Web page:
Whether Myo6 cooperates with other motors during membrane constriction from melanosomes is not known. The microtubule and actin cytoskeletons aid the formation, elongation, and scission of tubular recycling intermediates from endosomes (Delevoye et al., 2016). Similarly, the extension and delivery of melanosomal tubules to their target membranes likely requires microtubules and the pulling force exerted by kinesins or dynein. Moreover, additional myosins might cooperate with Myo6 to provide sufficient force for tubule fission from melanosomes. Interestingly during CME, type I myosins like the mammalian myosin 1E contributes, together with Arp2/3 and F-actin, to the internalization of cargo molecules (Krendel et al., 2007; Cheng et al., 2012), perhaps by constricting the neck of the endocytic vesicles before scission as illustrated in yeast (Idrissi et al., 2012). For instance in melanocytes, myosin Vc has been also proposed to regulate both melanosome cargo composition and melanosome secretion (Bultema et al., 2014). Whether these myosins might operate at a similar step as Myo6 remains to be explored.
The melanosomal tubules described here are very likely the same as those that we previously characterized to retrieve VAMP7 from melanosomes in mouse melanocytes (Dennis et al., 2016). Those require for their formation the biogenesis of LRO complex-3 (BLOC-3; Dennis et al., 2016), a guanine nucleotide exchange factor for the cell type–specific RAB GTPases RAB32 and RAB38 (Gerondopoulos et al., 2012). Indeed, we previously showed that GFP-RAB38 and its effector, VARP, localize to one subdomain on melanosomes from which the tubules emerged (Dennis et al., 2016). Interestingly, Myo6, optineurin, WASH and branched F-actin decorate around two subdomains on melanosomes. Some of them that label for optineurin or WASH do not contain Myo6, suggesting that not all subdomains are productive ‘hot-spots’ for releasing tubules. The molecular details controlling local Myo6 recruitment and/or activity at the melanosome are not totally understood. However, whereas optineurin does not actively contribute to Myo6 recruitment, it likely regulates its activity. Therefore, it would be interesting to determine if RAB32, RAB38 and/or VARP play a role in positioning Myo6 and/or its partners for the fission of melanosomal tubule.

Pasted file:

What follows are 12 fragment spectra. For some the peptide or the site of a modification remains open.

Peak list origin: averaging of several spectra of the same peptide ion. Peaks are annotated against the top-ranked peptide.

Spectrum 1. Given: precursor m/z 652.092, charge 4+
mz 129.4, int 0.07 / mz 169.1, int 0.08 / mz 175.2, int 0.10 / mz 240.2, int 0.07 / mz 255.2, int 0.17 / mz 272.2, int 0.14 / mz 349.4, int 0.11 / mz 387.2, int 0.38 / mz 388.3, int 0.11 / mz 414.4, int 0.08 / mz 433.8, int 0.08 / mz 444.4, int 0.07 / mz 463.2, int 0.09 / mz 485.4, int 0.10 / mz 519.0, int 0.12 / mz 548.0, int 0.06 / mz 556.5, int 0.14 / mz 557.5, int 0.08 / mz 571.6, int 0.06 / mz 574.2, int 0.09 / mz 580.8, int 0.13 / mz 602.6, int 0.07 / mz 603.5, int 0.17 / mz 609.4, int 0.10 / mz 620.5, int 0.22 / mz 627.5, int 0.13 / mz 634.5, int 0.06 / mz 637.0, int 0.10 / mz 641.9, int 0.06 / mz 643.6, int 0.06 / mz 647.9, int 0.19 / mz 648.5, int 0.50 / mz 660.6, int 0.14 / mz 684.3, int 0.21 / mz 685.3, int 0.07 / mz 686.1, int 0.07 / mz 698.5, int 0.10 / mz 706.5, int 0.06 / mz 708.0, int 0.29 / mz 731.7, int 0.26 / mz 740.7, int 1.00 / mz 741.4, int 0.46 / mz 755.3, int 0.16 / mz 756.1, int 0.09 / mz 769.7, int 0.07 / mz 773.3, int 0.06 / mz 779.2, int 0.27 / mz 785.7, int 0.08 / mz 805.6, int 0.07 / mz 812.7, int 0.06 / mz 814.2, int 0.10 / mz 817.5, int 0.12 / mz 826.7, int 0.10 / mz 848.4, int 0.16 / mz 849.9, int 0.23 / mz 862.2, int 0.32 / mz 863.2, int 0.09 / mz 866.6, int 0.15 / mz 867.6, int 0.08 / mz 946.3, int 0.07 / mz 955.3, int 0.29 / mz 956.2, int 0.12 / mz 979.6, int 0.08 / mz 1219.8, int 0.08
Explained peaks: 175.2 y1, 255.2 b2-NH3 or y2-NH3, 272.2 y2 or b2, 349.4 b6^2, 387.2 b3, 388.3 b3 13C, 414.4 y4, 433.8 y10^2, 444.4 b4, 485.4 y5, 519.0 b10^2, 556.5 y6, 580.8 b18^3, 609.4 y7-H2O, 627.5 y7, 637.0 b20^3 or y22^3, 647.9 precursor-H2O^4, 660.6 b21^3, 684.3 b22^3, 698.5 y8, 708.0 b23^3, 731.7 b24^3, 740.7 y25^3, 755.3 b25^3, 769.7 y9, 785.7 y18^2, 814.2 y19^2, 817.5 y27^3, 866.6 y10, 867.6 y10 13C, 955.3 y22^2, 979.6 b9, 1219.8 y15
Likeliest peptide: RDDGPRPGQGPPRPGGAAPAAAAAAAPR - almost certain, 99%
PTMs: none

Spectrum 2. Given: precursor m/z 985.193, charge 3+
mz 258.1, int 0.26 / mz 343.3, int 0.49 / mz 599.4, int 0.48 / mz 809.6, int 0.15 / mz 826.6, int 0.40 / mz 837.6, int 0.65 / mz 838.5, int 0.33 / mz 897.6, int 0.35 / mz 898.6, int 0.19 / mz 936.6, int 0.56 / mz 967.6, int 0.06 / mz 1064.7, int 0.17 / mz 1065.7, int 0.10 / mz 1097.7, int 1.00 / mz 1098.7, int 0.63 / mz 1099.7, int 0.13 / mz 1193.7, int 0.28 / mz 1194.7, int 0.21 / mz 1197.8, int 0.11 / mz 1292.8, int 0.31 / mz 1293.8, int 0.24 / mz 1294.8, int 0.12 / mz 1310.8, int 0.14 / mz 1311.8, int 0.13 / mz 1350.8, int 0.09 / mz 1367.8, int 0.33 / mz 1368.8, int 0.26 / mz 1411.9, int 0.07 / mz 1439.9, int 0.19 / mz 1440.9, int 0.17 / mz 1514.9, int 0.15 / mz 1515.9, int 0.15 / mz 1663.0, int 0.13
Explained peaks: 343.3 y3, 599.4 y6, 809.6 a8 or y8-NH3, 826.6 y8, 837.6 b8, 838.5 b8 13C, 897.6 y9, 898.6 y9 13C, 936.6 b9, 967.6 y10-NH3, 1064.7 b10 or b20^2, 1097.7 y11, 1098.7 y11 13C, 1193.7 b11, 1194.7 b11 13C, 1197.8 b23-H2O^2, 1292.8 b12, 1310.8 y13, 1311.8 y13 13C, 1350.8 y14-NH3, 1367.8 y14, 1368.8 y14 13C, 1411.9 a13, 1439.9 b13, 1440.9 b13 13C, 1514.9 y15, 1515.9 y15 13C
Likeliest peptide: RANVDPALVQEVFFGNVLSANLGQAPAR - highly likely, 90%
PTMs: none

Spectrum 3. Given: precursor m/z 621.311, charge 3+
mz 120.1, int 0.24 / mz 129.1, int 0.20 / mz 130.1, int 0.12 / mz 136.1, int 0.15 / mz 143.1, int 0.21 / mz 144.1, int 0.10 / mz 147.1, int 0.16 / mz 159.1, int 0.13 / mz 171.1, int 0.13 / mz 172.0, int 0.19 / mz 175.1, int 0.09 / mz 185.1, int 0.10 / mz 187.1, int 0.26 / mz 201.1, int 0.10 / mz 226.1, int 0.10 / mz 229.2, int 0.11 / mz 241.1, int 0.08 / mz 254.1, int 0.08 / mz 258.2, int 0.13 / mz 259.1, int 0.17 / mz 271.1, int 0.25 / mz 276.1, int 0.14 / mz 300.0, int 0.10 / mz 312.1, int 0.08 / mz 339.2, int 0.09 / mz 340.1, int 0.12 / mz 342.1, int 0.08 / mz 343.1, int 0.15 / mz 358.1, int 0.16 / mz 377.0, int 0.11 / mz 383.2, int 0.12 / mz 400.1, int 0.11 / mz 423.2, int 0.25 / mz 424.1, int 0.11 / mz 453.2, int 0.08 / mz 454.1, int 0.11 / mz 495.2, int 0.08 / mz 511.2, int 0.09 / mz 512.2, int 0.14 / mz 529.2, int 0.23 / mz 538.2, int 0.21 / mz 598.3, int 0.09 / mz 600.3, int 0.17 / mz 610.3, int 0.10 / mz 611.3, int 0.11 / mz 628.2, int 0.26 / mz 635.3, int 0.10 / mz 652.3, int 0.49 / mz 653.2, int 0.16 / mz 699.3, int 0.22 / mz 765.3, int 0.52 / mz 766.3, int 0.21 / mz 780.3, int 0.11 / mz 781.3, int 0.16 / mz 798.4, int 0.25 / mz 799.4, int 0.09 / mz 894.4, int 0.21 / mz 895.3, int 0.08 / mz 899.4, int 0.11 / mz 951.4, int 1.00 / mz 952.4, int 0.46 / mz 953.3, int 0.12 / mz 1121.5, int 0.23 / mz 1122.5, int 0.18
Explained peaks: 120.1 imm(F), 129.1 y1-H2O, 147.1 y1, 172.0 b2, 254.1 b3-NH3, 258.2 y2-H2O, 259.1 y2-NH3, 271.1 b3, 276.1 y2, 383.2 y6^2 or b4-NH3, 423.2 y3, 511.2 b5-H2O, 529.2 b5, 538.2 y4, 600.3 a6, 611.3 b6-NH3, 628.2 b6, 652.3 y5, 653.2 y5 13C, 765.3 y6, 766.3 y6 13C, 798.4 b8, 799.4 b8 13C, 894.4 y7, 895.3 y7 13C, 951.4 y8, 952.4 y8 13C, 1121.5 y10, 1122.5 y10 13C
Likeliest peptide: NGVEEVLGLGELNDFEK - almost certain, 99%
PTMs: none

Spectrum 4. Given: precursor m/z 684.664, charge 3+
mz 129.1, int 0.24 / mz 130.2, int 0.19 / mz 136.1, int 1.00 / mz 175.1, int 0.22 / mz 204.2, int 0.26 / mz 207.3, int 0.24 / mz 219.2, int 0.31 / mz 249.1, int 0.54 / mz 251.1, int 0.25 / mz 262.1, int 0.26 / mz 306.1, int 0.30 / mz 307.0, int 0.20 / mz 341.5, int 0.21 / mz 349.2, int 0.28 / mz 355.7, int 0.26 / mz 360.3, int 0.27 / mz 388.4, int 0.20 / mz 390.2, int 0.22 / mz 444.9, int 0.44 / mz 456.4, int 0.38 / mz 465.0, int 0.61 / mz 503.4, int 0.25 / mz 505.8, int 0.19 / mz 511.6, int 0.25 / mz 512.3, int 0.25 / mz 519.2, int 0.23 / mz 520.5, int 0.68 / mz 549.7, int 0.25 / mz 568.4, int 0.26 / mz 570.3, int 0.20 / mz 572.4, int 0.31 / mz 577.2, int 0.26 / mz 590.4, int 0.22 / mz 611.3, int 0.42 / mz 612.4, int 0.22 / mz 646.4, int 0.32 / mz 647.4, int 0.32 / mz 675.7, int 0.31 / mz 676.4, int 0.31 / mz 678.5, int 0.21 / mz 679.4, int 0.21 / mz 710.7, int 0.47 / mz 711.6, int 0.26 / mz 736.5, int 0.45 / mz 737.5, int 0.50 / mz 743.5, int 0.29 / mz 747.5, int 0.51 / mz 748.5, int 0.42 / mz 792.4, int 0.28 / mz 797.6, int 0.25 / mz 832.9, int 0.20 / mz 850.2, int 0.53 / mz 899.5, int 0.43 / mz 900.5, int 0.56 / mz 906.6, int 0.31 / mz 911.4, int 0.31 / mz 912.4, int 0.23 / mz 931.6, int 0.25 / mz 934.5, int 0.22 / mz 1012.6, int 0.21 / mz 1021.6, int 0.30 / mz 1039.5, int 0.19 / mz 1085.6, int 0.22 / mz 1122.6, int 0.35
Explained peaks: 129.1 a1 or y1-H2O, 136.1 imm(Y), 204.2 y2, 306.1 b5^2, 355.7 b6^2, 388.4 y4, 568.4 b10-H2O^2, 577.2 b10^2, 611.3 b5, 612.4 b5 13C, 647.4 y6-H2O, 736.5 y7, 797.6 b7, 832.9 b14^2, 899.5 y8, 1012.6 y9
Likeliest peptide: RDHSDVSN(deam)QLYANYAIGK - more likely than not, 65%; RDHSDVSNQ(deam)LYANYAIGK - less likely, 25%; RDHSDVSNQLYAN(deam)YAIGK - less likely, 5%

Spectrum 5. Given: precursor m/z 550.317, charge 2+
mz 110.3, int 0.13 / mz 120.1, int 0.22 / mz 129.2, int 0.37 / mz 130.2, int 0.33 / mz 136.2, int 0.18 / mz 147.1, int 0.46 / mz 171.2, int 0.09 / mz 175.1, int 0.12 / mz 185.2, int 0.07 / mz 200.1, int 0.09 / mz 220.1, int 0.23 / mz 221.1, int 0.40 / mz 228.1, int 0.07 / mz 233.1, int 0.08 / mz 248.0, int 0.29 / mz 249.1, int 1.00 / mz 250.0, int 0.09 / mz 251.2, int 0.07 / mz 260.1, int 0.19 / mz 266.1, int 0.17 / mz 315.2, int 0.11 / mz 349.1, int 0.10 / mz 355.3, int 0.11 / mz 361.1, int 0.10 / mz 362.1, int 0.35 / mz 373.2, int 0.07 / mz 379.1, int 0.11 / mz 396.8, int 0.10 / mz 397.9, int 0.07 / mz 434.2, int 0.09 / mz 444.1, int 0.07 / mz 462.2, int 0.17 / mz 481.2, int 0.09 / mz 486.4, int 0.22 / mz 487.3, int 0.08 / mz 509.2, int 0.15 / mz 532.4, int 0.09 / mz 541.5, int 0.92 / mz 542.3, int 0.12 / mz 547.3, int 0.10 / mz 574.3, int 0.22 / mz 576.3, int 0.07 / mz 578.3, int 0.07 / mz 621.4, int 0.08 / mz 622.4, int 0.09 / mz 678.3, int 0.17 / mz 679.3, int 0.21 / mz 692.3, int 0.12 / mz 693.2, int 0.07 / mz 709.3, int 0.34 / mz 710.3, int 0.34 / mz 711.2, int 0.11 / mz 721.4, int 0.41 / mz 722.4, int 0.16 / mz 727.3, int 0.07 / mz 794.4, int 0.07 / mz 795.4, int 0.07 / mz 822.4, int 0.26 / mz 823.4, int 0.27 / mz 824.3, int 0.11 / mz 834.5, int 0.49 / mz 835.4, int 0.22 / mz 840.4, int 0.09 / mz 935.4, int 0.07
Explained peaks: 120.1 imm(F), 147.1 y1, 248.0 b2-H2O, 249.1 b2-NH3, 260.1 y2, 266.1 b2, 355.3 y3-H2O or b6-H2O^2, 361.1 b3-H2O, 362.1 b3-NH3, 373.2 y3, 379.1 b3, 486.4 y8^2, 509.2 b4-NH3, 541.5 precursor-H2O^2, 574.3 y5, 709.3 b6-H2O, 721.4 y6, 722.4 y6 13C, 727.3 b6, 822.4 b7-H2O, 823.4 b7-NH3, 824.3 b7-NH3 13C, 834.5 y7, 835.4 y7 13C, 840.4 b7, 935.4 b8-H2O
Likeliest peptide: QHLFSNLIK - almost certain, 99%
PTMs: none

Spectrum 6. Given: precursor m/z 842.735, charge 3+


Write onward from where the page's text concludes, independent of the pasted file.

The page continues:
Thus, our data lead us to propose the following model (Fig. 6 L) in which Myo6 is precisely positioned at the neck of emerging melanosomal tubules, formed after the activation of RAB38 and/or RAB32 on melanosomes by BLOC-3. The WASH complex then directly activates locally the Arp2/3-mediated branched actin nucleation on melanosomes, allowing Myo6 to cross-link F-actin at the neck. Myo6 activity here might be positively regulated by optineurin and produces the necessary force to constrict and promote the fission and release of the tubule. The released tubules recycle VAMP7 for its possible reuse (Dennis et al., 2016) and likely also export additional components to allow for further melanosome maturation. We propose that such maturation may be required for late events in melanosome biology, including transfer to keratinocytes.
Altogether, our current work identifies a new function for Myo6 and branched F-actin in the constriction of membranes, leading to the fission and release of transport carriers required for the function of organelles. Understanding if Myo6 can similarly remodel membranes others than at melanosomes, how membrane rigidity could impact Myo6 function, and whether such constricting activity might be targeted in diseases deserve further scrutiny in future studies.
Materials and methods
Cell culture and transfections
MNT-1 cells were cultured in DMEM supplemented with 20% FBS, 10% AIM-V medium, sodium pyruvate, nonessential amino acids, and penicillin-streptomycin (Gibco). Human foreskin neonatal melanocytes (NHMs) and keratinocytes (NHKs) were obtained from Cellsystems. NHMs were cultured in DermaLife Basal Medium supplemented with DermaLife M Life Factors and NHK in DermaLife Basal Medium with DermaLife K Life Factors (Lo Cicero et al., 2015). For plasmid transfection, MNT-1 cells were seeded at day 1, transfected with 2 µg plasmids using Lipofectamine 2000 (Thermo Fisher Scientific) at day 3, and analyzed at day 4. For siRNAs, MNT-1 cells were seeded at day 1, transfected with siRNAs (200 pmol) using Oligofectamine (Thermo Fisher Scientific) at day 3, collected and analyzed at day 6 (for imaging experiments), or transfected again at day 5 and analyzed at day 8 (for biochemical analyses). For live-cell imaging, MNT-1 cells were cultured at day 1, treated with siRNAs at day 3, transfected with plasmids at day 5, and analyzed at day 6.